School and commercial multifamily housing projects are helping to buoy construction firms in Northern Colorado, now in its third year of decline.

Colorado State University’s Research Innovation Center contains a manufacturing center, lab and office space, BSL3 imaging and a vivarium.
Rendering credit: The FWA Group
Colorado State University�s Research Innovation Center contains a manufacturing center, lab and office space, BSL3 imaging and a vivarium.

Those contractors, design firms and developers that are surviving are diversified and conservative, and they have learned a new way of doing business to stay in the black, including going out of state.  

“This whole economy has turned our business upside down,” says Terry Drahota, president and CEO of Drahota Construction in Fort Collins. “We’ve gone from an 80-person company to a 40-person company. Normally we have been doing around $70 million in construction a year, and in 2009 we put in place $30 million.”

Keeping Drahota’s crews busy this year are HUD-financed apartment and mixed-use projects in the Denver area, as well as Northern Colorado municipal projects.  

“There really is no financing available for multifamily projects unless it is HUD, so the fact that we have experience with that and are qualified as a HUD contractor is an advantage for us,” Drahota says.

He estimates his firm will do about $50 million in business this year, which includes a $6.5-million, 19,000-sq-ft addition/27,000-sq-ft remodel of the Chilson Recreation Center for the city of Loveland. 

Public projects are important for Alliance Construction Solutions in Loveland, as well. The firm is doing a $3-million, 14,000-sq-ft expansion/7,500-sq-ft remodel of Spruce Hall at Morgan Community College in Fort Morgan. But it’s having more success outside of Northern Colorado, says Damon Balcerak, Alliance project manager for business development. 

“We are in the ‘business development’ stages of some medical office buildings, but they are in Denver and Cheyenne,” Balcerak says. “Also, a good portion of our portfolio right now is affordable or transitional housing in the commercial sector in other parts of the state.”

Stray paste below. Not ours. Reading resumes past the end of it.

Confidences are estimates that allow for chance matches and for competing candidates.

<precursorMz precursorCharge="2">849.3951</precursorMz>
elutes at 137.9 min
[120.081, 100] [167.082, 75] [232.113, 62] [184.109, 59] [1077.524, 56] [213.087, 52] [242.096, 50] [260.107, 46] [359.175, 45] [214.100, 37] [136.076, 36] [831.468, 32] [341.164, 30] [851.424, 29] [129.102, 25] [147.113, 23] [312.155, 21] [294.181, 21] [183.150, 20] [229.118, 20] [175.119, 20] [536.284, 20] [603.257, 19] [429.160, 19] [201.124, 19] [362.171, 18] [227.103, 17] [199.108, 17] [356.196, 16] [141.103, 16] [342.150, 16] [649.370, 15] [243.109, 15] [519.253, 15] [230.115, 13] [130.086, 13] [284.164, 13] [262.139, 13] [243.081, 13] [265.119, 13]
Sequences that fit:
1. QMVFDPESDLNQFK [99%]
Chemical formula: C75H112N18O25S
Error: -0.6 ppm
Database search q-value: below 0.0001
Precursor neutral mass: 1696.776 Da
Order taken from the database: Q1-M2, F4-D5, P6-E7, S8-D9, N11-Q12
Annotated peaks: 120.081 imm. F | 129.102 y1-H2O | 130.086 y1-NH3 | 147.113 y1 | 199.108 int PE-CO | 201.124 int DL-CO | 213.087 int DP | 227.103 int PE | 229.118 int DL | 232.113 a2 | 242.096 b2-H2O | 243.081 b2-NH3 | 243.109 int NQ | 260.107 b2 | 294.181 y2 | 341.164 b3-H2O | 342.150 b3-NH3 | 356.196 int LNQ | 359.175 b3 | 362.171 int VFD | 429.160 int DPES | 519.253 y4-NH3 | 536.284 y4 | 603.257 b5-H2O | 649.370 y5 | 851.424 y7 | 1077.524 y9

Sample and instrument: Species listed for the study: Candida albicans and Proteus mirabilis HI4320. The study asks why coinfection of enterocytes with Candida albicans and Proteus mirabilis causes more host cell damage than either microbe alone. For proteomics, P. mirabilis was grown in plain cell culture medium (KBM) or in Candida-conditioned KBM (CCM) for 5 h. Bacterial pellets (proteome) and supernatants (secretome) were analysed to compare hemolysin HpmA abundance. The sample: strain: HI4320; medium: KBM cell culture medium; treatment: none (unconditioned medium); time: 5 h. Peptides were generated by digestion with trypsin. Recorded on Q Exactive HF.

McCauley Constructors of Windsor is not only keeping its 13 employees busy, it just opened a Grand Junction office.

“A lot of companies our size have disappeared,” says Nancy James, McCauley’s business development coordinator. “We are actually hiring for the Scottsbluff (Neb.) library project we just got.”

James adds that her firm has to scramble to win bids, and “the margins are nothing. If you miss one little thing with the margins being so tight, you’re going to lose your shirt. And there are two to three times as many people bidding on any one job than there used to be.”

McCauley’s current projects include an $850,000, 4,000-sq-ft addition to the Cooperative Institute for Research in Atmosphere building at Colorado State University in Fort Collins; a $1.4-million renovation of the Sterling Public Library; and a $480,000 historical renovation of the Hugo Roundhouse.

McWhinney, developer of Centerra in Loveland, the largest master-planned community in Northern Colorado, cut about 15-20% of its staff last year. The developer is cautiously moving ahead with design and construction of its Rangeview series of office buildings, says Jeff Jensen, vice president of commercial design and construction.

“The market is more dependent on having a complete build-to-suit for a client in hand, or the building needs to be pre-leased at a fairly high rate to get financing,” Jensen says.